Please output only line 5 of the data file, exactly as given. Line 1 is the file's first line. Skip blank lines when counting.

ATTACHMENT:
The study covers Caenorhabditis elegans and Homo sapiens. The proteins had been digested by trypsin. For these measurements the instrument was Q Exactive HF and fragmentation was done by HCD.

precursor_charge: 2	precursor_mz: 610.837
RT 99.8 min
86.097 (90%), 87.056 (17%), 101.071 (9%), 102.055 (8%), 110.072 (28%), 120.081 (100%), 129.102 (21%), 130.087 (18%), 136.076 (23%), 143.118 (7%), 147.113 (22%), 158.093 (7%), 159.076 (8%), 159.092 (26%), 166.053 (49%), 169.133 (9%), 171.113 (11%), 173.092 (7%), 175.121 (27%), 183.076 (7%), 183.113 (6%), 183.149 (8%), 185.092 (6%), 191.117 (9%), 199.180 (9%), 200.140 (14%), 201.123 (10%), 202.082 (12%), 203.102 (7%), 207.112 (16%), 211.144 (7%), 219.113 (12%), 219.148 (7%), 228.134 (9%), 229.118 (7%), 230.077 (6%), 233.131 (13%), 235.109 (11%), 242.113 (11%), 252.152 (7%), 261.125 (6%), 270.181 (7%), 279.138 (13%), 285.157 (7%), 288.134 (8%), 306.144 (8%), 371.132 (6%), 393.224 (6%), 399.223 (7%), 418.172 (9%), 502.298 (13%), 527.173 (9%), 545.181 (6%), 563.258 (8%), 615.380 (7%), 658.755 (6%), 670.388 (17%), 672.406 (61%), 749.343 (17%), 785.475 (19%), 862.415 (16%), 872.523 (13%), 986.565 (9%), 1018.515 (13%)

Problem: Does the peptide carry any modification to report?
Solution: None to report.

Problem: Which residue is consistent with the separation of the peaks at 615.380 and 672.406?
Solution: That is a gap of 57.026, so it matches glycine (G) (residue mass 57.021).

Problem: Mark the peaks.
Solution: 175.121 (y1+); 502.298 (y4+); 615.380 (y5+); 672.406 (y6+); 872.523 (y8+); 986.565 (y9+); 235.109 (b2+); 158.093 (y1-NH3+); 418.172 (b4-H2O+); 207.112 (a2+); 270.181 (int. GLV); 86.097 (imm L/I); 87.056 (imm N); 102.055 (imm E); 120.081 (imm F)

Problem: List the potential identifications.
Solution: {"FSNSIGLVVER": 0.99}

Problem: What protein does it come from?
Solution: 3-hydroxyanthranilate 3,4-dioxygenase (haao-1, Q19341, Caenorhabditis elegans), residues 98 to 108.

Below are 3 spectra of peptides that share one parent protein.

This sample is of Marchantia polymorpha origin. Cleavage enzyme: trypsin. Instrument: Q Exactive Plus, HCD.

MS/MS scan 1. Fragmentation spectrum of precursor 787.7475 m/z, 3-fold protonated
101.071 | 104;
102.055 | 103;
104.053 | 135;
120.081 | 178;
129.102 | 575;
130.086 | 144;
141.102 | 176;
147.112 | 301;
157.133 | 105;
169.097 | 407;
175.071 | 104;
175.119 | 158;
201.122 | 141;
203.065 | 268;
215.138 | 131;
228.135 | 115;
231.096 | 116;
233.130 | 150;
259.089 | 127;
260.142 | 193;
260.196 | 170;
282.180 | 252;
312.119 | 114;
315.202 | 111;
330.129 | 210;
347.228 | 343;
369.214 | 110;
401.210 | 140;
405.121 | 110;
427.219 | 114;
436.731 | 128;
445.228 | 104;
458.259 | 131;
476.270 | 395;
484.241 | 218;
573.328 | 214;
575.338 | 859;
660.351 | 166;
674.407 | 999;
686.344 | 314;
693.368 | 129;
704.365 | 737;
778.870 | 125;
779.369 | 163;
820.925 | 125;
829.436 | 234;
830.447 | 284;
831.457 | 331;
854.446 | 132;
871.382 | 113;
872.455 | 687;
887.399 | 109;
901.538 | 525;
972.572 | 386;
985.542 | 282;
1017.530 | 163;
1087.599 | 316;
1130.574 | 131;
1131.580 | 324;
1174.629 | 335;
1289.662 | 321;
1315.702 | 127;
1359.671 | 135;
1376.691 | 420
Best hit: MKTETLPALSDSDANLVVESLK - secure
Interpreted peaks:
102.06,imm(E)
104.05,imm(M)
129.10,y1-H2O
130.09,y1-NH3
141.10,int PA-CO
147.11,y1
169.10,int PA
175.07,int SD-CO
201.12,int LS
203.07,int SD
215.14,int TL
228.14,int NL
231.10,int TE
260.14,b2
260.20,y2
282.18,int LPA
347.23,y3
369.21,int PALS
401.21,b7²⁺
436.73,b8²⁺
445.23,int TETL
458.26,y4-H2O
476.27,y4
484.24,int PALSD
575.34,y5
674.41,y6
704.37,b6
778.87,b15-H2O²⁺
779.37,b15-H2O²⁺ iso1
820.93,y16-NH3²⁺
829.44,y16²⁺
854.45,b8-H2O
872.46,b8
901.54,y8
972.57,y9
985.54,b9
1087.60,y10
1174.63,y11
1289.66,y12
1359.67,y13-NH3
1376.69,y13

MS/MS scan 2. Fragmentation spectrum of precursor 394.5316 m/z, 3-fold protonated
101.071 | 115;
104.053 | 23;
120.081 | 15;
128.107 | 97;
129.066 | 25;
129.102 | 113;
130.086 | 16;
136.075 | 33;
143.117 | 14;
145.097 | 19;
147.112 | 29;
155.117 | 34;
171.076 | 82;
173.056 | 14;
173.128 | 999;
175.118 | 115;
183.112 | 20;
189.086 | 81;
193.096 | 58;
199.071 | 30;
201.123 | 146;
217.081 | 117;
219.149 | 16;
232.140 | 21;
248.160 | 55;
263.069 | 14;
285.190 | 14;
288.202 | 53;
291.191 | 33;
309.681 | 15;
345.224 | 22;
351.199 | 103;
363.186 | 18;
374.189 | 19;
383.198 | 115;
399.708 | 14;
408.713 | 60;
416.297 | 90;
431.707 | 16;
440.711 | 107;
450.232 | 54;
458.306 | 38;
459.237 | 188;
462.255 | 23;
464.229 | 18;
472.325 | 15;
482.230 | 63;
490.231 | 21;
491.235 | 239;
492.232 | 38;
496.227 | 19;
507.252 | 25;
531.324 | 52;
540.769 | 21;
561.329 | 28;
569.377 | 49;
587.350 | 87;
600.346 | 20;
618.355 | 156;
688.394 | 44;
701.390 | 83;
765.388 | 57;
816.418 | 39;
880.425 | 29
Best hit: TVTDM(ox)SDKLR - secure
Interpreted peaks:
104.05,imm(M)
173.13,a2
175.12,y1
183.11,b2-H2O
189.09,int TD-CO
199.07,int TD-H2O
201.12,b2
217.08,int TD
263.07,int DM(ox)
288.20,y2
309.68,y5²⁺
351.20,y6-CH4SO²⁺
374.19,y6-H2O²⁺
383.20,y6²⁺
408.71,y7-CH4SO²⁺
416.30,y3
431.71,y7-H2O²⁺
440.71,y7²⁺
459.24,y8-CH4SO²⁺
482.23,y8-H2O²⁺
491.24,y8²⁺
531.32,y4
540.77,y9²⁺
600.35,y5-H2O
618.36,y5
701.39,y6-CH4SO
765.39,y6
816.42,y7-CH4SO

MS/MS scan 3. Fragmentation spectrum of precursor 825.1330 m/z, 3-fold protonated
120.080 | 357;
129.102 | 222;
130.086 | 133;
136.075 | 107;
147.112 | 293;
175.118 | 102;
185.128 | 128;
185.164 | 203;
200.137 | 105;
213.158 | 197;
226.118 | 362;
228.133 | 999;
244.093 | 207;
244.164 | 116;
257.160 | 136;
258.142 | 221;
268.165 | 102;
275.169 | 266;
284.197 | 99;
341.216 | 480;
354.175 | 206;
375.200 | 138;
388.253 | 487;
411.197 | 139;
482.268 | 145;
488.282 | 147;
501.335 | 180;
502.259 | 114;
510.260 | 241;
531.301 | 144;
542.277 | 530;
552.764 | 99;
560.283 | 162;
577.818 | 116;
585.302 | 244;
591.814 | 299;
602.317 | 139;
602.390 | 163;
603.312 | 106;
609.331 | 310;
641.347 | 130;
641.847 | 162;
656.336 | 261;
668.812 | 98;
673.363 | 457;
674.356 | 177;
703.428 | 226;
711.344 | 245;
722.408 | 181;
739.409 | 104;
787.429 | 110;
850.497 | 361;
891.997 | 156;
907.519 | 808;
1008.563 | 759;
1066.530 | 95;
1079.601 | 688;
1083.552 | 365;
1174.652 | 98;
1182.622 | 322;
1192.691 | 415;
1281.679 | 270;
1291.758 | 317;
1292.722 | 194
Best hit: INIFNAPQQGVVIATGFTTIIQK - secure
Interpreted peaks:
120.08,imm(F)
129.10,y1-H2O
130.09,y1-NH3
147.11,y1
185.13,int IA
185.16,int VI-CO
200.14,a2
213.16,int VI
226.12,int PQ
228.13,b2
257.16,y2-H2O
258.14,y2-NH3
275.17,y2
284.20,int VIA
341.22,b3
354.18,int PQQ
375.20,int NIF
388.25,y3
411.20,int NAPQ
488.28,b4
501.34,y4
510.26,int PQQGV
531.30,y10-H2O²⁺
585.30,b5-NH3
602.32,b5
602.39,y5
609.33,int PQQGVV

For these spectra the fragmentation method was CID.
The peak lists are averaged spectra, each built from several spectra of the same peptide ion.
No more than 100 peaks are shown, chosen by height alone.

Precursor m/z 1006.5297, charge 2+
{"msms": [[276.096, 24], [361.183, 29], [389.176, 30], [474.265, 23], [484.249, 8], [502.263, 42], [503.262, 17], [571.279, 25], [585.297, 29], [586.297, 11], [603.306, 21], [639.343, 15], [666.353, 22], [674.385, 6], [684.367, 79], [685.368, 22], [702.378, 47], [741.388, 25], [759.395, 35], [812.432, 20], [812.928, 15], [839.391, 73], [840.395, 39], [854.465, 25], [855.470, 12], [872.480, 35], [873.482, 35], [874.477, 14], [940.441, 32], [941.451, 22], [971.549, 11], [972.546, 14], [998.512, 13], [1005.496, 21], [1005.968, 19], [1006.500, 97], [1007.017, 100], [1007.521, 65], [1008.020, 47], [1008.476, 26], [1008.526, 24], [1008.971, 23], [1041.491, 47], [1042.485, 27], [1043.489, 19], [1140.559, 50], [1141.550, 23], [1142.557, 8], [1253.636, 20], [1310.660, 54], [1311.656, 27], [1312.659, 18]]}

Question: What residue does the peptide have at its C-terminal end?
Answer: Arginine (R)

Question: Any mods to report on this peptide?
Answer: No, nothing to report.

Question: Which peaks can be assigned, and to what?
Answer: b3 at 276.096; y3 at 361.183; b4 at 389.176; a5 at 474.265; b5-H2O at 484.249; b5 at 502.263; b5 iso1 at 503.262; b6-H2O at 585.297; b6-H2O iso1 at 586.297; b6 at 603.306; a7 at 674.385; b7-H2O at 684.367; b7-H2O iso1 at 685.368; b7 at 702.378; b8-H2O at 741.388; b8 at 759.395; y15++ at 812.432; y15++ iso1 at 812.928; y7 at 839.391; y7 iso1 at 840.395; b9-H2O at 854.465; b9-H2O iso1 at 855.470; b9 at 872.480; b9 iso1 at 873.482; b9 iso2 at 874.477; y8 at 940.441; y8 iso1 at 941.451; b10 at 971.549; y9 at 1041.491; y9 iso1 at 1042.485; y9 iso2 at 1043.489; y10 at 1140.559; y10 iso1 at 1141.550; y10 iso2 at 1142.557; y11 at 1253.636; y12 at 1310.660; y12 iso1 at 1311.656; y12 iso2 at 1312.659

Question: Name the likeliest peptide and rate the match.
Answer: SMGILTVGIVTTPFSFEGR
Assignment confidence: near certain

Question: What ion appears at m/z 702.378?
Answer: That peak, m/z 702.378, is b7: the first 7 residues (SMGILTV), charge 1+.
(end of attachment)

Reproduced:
Problem: Does the peptide carry any modification to report?